The Electronic Journal of e-Government publishes perspectives on topics relevant to the study, implementation and management of e-Government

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Journal Article

Stages of Growth in e‑Government: An Architectural Approach  pp193-200

Marijn Janssen, Anne Fleur van Veenstra

© Feb 2006 Volume 3 Issue 4, Editor: Frank Bannister, pp157 - 240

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Abstract

Governmental agencies from all over the world are in various stages of development to migrate their traditional systems architectures to more horizontally and vertically integrated architectures. In this paper a stages of growth model for the development of information architectures for local governmental agencies is presented. By analyzing discontinuities in the architectures coordinating back and front office applications five stages are derived. The five‑stage model consists of 1) no integration, 2) one‑to‑one messaging, 3) warehouse, 4) broker and 5) orchestrated broker architecture. Public decision‑makers can use these stages as a guidance and direction in architecture development, to reduce the complexity of the progression of e‑government initiatives, to communicate changes to the rest of the organization and to provide milestones to evaluate and control cost of architecture development.

 

Keywords: Information architecture, local government, stage models, coordination, information broker, web service orchestration

 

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Journal Article

Raising Acceptance of Cross‑Border eID Federation by Value Alignment  pp178-188

Jérôme Brugger, Marianne Fraefel, Reinhard Riedl

© Dec 2014 Volume 12 Issue 2, ECEG 2014, Editor: Frank Banister, pp95 - 207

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Abstract

Abstract: A common identification and authentication space is one of the goals set in Europe⠒s Digital Agenda. Interoperability of electronic identities (eIDs) across Europe will facilitate mobility and cross‑border e‑business and therefore contribute to growth. Large Scale Pilots STORK and STORK 2.0 have designed a technical solution and are developing a model for offering cross‑border eID use as service. A major challenge remains in growing acceptance for such a system by end users, service provider s and national governments alike. This paper examines the different aspects influencing the long‑term success of European identity federation, which enables cross‑border eID use for accessing e‑government and private services. A special emphasis is put on the value perspectives of the individual stakeholders and the public value assessment of the solution. Based on a literature review, it offers a framework for analysing acceptance criteria according to different stakeholder groups (governments, service providers, end users). It takes into account the trust component, the mutual influence of acceptance decisions and the importance of contextual factors influencing the actors⠒ choices. The discussion is based on a reflection of existing conceptual appr oaches in the field of technology acceptance in general and eID development in particular and draws on preliminary empirical data from the STORK 2.0 project. The paper outlines the challenges of creating a European interoperability solution, which allows a convergence with the development of national eID strategies and fits the value expectations of all stakeholders. In an organizational perspective, it touches upon requirements for creating an identity ecosystem with a network character but centralized s ervices and decisions. In conclusion, the paper presents critical success factors for advanced collaboration between private service providers and government agencies across Europe on the subject of eID development. Thereby it assesses the current status of realization and outlines the challenges and o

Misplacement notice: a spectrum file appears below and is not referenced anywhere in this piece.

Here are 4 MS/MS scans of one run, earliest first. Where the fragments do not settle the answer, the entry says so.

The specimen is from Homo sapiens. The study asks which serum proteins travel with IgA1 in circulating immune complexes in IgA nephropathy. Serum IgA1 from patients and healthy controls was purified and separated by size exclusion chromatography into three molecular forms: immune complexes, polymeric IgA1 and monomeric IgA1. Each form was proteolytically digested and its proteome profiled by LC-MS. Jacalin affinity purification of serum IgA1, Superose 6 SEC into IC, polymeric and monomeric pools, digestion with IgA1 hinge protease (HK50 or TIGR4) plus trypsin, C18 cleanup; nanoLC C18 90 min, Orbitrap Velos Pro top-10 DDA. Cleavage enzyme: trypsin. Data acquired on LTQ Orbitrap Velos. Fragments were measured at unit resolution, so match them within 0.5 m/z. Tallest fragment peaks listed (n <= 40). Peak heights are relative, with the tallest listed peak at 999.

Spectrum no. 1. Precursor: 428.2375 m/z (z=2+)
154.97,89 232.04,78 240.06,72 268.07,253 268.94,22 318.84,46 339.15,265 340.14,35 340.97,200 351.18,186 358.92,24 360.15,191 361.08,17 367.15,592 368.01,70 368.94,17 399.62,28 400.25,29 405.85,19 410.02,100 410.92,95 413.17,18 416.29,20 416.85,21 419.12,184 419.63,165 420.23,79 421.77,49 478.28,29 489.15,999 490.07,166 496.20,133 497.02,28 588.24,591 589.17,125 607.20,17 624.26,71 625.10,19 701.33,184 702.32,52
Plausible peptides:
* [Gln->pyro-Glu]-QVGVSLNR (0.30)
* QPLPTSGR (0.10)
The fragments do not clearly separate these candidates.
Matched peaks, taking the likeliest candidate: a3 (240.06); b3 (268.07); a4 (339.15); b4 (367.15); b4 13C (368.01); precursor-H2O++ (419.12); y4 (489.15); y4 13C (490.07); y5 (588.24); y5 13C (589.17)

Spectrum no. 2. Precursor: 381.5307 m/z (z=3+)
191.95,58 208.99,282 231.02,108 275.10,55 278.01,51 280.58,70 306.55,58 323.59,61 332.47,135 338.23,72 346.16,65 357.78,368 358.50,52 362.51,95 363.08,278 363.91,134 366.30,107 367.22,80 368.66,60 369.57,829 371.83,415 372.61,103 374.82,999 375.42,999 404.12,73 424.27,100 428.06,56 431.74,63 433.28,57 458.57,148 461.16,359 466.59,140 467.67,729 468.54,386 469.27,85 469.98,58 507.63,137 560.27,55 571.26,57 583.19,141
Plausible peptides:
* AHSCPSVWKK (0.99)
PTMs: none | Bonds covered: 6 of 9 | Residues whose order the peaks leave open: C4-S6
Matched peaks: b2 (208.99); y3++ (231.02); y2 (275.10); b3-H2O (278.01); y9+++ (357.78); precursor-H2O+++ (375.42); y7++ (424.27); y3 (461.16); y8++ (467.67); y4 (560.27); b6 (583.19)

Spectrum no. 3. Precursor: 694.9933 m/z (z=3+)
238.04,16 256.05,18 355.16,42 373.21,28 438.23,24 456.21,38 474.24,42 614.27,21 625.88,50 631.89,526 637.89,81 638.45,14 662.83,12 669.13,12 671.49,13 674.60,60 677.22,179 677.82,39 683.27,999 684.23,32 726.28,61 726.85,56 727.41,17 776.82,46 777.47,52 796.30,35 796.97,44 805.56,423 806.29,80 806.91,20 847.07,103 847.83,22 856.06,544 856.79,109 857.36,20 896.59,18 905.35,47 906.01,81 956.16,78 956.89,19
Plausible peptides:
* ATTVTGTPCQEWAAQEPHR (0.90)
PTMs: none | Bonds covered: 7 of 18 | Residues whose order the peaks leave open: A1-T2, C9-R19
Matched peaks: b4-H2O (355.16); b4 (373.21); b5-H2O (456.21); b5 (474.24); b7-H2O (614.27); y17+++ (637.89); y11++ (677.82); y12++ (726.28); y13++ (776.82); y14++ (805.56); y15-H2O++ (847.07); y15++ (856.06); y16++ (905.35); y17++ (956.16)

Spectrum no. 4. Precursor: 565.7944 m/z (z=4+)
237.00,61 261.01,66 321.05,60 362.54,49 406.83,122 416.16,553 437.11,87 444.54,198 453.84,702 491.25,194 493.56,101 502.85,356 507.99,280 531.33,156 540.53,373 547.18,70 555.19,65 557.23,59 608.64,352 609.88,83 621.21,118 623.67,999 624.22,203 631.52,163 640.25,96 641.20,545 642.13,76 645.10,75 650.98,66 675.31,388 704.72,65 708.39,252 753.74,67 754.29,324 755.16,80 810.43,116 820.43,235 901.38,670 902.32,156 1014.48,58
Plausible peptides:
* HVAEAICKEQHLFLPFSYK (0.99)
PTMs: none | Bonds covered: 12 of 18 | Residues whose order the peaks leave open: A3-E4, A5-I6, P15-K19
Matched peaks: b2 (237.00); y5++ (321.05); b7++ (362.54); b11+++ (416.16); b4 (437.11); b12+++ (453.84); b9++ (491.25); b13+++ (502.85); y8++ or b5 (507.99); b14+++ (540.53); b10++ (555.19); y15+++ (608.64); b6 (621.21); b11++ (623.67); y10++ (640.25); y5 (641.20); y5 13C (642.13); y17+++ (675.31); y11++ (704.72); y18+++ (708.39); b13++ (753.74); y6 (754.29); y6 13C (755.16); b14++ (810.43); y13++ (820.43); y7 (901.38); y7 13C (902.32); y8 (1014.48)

Keywords: Keywords: electronic identification, federated identity, technology acceptance, large scale project, multi-stakeholder coordination, public value

 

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